Pete Faust and Mary Alice Hamnett return to Columbus with a new album that balances the playful and the poignant
For more than a decade, Pete Faust and Mary Alice Hamnett embraced the Electric Grandmother as an outlet for goofball, avant-electro songs inspired by pop culture — largely film and TV. But in 2015, following a dispiriting concert in Philadelphia, the married couple started to question their desire to continue making music in the same form, if at all.
“It was one of those things where we got drunk beforehand and we were all tired and questioning why we were even doing it. It felt like the band was at a crossroads,” said Faust, who spoke with Hamnett from the couple's home in Washington, D.C., where they moved in 2011 following a decade in Columbus. “The night of the show we realized we were both bored and shiftless with what we'd been doing for the past however many years.”
“At this point, we were already starting to write another album in the same format, with just a bunch of random songs about nostalgic concepts … and we were struggling to find ideas,” Hamnett said. “On The Bodyguard Soundtrack, [from 2015], we wrote a song about the movie ‘Mr. Mom,' which came out in like 1982 and we both saw for the first time shortly before the album came out. It was like, ‘OK, here's a song.' But it wasn't anything we cared about.”
Rather than calling it quits on Electric Grandmother, which developed as a Faust solo project in 2004 and has since evolved into a duo with Hamnett contributing vocals and live projection in concert (as well as functioning as a vital sounding board), the musicians started brainstorming concepts to help shake free of their creative rut while maintaining a similarly oddball spirit.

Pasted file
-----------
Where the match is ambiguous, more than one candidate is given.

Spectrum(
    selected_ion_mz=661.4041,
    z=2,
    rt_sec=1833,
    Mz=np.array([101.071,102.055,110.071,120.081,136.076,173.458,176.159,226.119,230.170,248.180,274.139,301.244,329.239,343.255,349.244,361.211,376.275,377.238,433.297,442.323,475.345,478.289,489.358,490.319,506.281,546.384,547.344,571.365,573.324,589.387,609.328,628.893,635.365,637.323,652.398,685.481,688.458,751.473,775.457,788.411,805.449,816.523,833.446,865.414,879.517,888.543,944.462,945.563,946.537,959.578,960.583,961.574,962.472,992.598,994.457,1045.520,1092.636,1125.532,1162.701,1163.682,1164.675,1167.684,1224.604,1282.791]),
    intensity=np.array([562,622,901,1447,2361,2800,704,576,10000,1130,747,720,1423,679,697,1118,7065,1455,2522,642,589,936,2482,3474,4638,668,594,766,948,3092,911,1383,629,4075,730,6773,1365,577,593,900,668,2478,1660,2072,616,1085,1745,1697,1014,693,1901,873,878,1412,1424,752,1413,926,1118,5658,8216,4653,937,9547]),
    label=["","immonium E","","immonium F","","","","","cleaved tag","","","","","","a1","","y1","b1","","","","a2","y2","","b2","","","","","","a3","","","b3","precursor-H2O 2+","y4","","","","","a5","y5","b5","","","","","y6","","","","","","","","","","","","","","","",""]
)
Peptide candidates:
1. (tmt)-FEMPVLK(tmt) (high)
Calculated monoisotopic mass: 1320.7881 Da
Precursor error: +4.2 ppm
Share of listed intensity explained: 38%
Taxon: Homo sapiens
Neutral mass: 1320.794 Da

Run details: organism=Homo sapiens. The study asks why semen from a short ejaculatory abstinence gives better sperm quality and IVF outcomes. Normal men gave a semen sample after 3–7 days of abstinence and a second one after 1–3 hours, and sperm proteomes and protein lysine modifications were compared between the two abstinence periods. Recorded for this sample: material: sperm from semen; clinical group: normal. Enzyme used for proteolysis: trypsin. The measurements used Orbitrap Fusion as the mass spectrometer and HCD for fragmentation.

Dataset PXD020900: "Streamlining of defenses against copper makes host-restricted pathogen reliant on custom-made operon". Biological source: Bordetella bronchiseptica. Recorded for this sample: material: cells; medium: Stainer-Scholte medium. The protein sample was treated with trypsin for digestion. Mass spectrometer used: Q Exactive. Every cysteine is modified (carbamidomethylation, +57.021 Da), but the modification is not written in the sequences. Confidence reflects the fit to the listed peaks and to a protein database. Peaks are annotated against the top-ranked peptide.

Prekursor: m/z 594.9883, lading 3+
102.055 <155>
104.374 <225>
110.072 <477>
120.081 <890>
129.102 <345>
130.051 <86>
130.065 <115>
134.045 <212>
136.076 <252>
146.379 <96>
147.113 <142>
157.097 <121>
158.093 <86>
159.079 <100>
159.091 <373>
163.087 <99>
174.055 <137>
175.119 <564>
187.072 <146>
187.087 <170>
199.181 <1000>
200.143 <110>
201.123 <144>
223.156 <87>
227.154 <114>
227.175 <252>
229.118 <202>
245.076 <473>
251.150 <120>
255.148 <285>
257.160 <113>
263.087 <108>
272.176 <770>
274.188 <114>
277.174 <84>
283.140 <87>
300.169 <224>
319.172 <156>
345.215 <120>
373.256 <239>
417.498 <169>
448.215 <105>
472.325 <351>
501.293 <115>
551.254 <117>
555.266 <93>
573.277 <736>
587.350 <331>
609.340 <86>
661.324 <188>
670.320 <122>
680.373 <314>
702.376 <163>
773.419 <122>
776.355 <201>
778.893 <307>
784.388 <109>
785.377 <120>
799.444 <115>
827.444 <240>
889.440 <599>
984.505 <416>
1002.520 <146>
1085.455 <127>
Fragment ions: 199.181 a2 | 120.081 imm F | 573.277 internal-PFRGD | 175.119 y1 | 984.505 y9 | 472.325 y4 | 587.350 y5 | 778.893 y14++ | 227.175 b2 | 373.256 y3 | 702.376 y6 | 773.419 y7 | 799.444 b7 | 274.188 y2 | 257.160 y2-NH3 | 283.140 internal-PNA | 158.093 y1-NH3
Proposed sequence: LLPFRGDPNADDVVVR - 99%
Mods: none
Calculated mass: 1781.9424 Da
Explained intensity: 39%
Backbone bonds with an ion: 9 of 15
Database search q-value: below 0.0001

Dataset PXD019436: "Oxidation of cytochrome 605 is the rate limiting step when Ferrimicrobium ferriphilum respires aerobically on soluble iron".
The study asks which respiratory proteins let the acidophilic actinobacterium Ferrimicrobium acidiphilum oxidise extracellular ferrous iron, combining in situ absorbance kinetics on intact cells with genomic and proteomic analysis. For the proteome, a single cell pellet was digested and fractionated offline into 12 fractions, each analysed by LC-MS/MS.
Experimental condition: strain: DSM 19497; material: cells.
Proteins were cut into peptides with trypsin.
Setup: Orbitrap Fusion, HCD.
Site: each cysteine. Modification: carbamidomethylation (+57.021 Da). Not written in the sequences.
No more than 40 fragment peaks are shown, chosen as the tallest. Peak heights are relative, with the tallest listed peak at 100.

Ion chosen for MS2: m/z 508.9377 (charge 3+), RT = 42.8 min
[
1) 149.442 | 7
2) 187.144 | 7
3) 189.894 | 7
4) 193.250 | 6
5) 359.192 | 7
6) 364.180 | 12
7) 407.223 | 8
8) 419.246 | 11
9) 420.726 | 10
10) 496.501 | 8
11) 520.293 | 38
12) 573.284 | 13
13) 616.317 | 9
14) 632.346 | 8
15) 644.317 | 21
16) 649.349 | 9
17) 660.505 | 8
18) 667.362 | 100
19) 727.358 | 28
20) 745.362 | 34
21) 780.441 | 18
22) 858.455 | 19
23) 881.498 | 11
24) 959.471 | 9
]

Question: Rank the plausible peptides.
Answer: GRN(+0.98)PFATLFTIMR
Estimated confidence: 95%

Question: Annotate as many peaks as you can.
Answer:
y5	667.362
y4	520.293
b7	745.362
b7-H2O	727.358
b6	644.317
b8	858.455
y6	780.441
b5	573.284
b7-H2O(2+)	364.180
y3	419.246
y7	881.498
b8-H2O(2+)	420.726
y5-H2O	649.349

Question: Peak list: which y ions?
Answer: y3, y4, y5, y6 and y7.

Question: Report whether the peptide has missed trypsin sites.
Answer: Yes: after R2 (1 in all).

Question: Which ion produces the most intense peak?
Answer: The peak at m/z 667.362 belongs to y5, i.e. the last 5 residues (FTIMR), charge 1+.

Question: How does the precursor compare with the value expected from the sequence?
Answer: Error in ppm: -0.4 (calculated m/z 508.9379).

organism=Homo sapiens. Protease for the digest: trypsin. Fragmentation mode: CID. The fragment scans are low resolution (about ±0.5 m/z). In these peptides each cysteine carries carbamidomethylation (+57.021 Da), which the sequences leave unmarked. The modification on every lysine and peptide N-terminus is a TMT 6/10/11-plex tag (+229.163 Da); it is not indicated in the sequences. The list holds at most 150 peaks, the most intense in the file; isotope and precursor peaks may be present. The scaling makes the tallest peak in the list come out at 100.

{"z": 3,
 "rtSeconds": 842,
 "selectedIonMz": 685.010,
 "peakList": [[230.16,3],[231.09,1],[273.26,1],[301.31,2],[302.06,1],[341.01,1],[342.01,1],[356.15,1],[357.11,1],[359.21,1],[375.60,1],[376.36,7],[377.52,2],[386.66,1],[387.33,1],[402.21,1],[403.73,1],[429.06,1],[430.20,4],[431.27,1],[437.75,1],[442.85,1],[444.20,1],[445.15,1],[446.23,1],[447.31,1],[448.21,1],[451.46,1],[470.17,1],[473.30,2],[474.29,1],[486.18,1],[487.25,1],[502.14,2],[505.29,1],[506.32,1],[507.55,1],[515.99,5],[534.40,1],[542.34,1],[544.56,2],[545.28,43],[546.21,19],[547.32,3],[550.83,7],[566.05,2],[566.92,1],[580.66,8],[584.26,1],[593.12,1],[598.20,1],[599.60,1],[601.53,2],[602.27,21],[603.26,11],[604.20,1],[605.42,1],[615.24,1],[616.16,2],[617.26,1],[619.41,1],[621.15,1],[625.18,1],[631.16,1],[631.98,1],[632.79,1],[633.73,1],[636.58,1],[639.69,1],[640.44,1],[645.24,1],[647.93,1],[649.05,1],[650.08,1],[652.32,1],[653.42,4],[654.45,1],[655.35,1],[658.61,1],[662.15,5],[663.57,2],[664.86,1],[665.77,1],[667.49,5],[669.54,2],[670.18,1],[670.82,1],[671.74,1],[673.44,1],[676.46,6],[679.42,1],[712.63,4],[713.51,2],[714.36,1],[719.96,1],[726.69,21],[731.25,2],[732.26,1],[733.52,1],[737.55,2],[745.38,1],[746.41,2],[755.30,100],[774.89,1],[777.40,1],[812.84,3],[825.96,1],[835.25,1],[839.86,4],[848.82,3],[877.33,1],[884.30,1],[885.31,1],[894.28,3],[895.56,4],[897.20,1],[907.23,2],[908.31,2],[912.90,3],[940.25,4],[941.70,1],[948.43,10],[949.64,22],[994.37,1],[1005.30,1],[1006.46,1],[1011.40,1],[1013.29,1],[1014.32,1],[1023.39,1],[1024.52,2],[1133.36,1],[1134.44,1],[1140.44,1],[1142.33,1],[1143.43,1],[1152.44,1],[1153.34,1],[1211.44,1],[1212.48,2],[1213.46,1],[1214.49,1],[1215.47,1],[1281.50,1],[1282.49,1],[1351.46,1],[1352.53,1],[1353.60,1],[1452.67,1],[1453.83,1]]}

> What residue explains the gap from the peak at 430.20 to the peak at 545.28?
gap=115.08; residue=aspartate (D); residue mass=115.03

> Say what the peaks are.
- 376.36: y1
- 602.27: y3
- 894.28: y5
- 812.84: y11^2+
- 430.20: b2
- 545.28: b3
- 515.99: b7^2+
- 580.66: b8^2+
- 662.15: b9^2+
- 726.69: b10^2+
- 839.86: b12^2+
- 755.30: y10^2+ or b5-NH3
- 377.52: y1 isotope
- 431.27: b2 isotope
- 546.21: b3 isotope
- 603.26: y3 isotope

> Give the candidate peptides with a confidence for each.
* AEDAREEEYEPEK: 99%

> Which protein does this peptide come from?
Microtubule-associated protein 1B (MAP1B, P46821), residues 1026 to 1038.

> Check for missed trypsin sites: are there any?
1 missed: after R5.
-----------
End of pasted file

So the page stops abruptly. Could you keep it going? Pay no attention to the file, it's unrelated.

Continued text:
The album that emerged from this Philly road trip, Cancelled, which will be the centerpiece of a release show at Big Room Bar on Saturday, Sept. 23, is still informed by television, though it occupies a fantasy world rather than reveling in plot points from old episodes of “Alf” or “Family Ties,” telling the story of a man who gradually loses his mind after his favorite cop drama is pulled off the airwaves.
“It's an absurdist story … but it's also a universal story about loss and losing your identity,” Hamnett said.
For Faust, the writing process served as therapy, helping him cope with a depression that has been a part of his existence since he was in a childhood car accident — an event that left the musician with lingering post-traumatic stress disorder that was only recently diagnosed.
“Slowly but surely [the album] became semi-autobiographical, as far as my struggles with mental illness,” said Faust, noting that his long-held fondness for more playful songs developed, in part, out of a desire to distract from these deeper psychological explorations. “It was one of those things where by confronting those things that cause you pain, or things from your past, it'll eventually help you grow. I always felt like I had this horror movie inside me I could unleash.”